I went to a village Catholic school until I finished fourth grade; it was just up the street from my house. The classes were small; I had known all the other kids just about all my life. The teachers were friends of my parents. It was a comfortable, encouraging place where I did well and never even really thought about whether I liked school or not. School was like a weekday dinner or my comfortable old blue sweater—just part of life, expected, familiar, woven in.
Then, the summer I turned ten, we moved to a different city. I would spend fifth grade in two different classrooms, and I would learn how stimulating–and how stultifying–school could be.
A lake house sounded great when we moved to Frazier Street in the middle of the summer. My parents had sold the family homestead, and we were renting. This house was half a mile from where my father worked at the power plant; in theory–although it never happened that I can remember–he could walk to work. If you cut through the woods behind the house (not a recommended path; my brother John tried it and came home blotched and swelling from contact with poison ivy), Point Gratiot, a public park with a sandy Lake Erie Beach, was less than a quarter of a mile away.
We used the back roads to walk to the lake, and it was still only a ten minute walk.
The house itself sat in a nice lot with a big climbing tree. It had a picnic table and a small garage which we used for storage, not for car. It had four small bedrooms and one bath. Once, the house had been a summer cottage, but now it was insulated and winterized. The neighbors seemed very nice.
We spent a lot of time at Point Gratiot that summer, on the beach when my mother could come with us, at the playground when she could not. On the Fourth of July, we watched the fireworks from the tracks at the power plant, insiders with the secret password. Coal trains stilled for the night, we sat on the rails, a yard or two away from the rippling lake. The fireworks, set off on a nearby beach, seemed close enough to touch; they arched over over our heads like umbrellas, christening us with ash.
The seemingly endless summer slipped by. We thought, although the house was crowded and sometimes, voices were raised, that Frazier Street was a pretty nice place.
Then Labor Day weekend, a minor key picnic, and Tuesday: school.
My mother had taken us down to some central office and registered us, a blip on July’s radar; now we were going to the school itself, my younger brother Sean and I. He was in first grade; I was in fifth. It would be our first year in public school. We hadn’t thought about it all summer, but now, confronted, we were excited.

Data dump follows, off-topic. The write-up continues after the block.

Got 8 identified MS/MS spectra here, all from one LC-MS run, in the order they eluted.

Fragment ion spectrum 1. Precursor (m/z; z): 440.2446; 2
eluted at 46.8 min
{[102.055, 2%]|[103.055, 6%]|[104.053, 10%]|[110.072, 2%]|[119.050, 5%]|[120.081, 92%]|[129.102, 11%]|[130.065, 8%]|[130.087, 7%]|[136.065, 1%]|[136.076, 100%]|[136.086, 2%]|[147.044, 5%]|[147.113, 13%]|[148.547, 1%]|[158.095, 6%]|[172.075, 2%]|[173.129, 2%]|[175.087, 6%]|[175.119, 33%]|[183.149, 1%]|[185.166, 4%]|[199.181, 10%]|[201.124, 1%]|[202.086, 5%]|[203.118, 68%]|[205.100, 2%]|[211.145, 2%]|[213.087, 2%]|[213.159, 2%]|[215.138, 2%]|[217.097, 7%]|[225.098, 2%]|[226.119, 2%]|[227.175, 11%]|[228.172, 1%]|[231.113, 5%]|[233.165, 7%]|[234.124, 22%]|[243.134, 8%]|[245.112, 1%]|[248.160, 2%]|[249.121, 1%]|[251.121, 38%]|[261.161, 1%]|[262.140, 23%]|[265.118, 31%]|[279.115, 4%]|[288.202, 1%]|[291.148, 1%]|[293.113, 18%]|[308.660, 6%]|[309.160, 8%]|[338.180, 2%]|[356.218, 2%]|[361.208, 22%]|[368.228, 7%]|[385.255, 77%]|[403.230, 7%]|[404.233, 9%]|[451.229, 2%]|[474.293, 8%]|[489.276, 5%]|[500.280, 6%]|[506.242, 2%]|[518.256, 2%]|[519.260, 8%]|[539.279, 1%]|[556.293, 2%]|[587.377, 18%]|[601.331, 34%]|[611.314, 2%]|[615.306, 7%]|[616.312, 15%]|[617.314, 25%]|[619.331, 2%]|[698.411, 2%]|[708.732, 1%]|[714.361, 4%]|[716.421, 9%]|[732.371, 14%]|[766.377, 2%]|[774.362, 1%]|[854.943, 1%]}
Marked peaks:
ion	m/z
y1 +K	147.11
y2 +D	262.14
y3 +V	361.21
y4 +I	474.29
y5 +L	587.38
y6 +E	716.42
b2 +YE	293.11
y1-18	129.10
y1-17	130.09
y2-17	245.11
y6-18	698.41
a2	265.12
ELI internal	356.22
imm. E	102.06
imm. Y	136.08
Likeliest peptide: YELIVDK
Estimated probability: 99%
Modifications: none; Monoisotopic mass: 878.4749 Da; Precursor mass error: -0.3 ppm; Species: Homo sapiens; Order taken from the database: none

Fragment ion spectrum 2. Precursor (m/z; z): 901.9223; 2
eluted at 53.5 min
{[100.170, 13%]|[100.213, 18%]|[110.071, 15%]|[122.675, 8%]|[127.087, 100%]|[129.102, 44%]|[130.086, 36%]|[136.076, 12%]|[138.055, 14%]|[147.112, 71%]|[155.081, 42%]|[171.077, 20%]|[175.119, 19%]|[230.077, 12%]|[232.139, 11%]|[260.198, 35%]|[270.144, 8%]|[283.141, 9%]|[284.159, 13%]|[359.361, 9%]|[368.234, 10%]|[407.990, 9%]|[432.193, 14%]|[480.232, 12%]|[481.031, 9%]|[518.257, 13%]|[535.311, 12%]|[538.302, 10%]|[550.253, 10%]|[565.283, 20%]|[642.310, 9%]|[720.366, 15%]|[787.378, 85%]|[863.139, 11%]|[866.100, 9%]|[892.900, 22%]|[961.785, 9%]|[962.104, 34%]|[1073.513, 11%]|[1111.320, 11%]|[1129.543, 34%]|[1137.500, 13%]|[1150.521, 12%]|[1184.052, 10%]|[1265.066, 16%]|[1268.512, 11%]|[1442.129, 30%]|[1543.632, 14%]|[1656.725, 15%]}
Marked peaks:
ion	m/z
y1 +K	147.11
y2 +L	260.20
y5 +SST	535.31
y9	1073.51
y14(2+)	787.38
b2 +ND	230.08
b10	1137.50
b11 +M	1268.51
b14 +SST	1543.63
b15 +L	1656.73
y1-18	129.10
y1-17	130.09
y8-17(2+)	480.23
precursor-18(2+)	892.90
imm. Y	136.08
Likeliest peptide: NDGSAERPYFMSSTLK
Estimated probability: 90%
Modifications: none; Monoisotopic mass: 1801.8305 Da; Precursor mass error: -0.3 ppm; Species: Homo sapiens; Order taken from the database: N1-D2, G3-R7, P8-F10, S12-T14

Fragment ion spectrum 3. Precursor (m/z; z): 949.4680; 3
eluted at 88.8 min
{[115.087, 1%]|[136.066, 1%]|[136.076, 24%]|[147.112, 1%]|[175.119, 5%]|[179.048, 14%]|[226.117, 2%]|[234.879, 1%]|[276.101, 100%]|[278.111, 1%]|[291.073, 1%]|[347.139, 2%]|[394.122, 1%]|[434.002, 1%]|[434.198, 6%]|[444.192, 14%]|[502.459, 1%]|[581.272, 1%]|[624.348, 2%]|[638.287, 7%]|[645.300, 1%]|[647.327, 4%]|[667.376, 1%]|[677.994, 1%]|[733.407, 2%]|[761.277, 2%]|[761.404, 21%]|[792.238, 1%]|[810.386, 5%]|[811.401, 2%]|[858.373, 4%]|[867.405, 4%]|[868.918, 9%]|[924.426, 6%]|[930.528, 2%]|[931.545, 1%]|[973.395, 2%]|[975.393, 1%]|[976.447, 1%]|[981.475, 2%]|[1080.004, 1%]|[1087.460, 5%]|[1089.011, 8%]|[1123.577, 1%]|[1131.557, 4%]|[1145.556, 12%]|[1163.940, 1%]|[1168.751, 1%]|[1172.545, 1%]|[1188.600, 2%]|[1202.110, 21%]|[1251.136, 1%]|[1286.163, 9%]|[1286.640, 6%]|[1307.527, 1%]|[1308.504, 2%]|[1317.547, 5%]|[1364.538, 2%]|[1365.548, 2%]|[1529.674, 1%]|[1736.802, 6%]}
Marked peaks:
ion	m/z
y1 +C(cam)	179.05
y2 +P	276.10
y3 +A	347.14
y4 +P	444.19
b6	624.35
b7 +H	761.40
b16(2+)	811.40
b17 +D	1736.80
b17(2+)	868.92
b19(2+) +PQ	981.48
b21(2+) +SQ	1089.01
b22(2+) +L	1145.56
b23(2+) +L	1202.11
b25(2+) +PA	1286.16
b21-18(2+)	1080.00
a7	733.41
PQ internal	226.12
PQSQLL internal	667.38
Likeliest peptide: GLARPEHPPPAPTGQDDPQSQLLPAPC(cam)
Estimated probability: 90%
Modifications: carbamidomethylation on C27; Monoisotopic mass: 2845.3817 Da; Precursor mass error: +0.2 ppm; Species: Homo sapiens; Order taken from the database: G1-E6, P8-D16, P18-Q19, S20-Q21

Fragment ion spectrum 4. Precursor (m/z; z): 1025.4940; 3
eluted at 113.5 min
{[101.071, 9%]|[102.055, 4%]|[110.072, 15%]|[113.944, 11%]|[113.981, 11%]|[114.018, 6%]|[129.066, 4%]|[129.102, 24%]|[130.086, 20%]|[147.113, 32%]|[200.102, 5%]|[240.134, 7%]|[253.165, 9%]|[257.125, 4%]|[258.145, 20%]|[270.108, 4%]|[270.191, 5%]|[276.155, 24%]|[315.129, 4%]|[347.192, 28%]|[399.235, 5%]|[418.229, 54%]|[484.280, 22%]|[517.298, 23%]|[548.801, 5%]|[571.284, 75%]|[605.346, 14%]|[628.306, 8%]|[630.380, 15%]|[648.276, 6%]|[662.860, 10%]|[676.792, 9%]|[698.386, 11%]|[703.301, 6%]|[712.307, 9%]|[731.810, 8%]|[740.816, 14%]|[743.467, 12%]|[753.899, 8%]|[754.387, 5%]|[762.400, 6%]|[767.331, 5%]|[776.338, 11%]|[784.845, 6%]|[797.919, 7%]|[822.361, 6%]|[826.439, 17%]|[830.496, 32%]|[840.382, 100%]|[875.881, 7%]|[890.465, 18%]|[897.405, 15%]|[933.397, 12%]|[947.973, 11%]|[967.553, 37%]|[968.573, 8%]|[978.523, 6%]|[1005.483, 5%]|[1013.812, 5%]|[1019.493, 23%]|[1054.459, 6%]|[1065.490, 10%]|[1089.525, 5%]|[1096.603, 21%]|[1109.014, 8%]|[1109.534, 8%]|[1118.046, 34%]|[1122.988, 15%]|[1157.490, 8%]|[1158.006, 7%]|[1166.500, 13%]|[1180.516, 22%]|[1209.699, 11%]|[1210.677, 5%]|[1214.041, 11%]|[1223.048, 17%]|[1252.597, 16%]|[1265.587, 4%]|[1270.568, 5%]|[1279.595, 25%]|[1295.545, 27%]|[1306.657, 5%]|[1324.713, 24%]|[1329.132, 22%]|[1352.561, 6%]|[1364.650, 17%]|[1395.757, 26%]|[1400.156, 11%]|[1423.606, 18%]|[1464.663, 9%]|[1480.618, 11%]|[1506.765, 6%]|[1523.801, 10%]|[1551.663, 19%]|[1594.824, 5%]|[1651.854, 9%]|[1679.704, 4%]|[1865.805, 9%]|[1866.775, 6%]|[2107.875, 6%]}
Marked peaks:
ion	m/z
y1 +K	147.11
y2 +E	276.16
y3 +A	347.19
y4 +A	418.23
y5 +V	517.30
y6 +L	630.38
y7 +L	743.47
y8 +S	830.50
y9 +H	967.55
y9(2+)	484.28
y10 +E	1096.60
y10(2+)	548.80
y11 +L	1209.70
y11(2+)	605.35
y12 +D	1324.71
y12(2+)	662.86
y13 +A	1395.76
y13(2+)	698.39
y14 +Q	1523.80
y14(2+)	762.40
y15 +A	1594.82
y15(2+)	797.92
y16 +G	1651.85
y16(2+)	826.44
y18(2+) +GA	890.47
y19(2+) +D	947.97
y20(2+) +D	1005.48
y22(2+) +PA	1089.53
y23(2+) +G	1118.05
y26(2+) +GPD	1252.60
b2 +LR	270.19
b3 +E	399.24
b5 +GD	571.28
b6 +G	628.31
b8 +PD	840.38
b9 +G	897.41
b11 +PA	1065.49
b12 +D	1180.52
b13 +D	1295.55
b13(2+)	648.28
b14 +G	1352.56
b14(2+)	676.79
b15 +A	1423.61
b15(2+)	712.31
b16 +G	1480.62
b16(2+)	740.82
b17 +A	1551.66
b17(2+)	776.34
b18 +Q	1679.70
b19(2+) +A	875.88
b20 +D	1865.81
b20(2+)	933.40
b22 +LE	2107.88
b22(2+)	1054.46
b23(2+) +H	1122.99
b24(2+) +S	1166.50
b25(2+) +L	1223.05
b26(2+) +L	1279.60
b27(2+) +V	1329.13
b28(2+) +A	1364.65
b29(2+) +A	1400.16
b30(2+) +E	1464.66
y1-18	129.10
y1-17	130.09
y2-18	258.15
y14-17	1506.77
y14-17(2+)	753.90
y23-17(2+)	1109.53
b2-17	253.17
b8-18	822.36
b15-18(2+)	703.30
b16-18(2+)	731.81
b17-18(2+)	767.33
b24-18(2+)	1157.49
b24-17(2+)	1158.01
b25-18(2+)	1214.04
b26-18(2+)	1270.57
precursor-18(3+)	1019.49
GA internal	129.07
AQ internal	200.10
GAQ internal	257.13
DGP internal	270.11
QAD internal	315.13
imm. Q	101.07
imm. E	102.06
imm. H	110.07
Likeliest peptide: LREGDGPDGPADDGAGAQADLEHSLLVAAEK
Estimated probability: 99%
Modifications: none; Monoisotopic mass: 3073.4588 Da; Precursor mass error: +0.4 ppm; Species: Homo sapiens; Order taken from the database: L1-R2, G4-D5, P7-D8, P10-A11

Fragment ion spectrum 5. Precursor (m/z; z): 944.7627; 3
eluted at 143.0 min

And we were terrified.
My mother pulled the big old Buick into the parking lot behind the two-story yellow brick building and walked us around to the front office. She murmured to a person at the tall reception desk. Someone came and reached out a hand for my brother; he put his hand up and went willingly: we were well-trained children and there would be no tears or demonstrations.
A girl my age appeared at the door and beckoned to me. I said goodbye to my mother and followed Renae up the stairs to Mr. Smith’s classroom.
I expected straight rows and quiet, polite children, but I walked into a completely alien world.
In the first place–a man? A man teaching grade school? It was 1965, and a man teacher was almost unheard of –oh, certainly men taught in high school; DEFINITELY in college, but a man in a fifth grade classroom was a weird and wonderful thing. And of course, then, things would be different; men didn’t have that innate knack of child discipline, my mother would say. (Look how your father lets you get away with murder.)
Mr. Smith was busy, already, on this early first day, buried in a scrum of children; he detached, though, to come and say hello. And to thank Renae. And to point me to an empty desk in a pod with five others, three occupied. The other two had surfaces with scattered binders, pens, and pencils. Clearly I was to be one of these six.
I went shyly to my seat, not sure if I was happy about this enforced close company or not.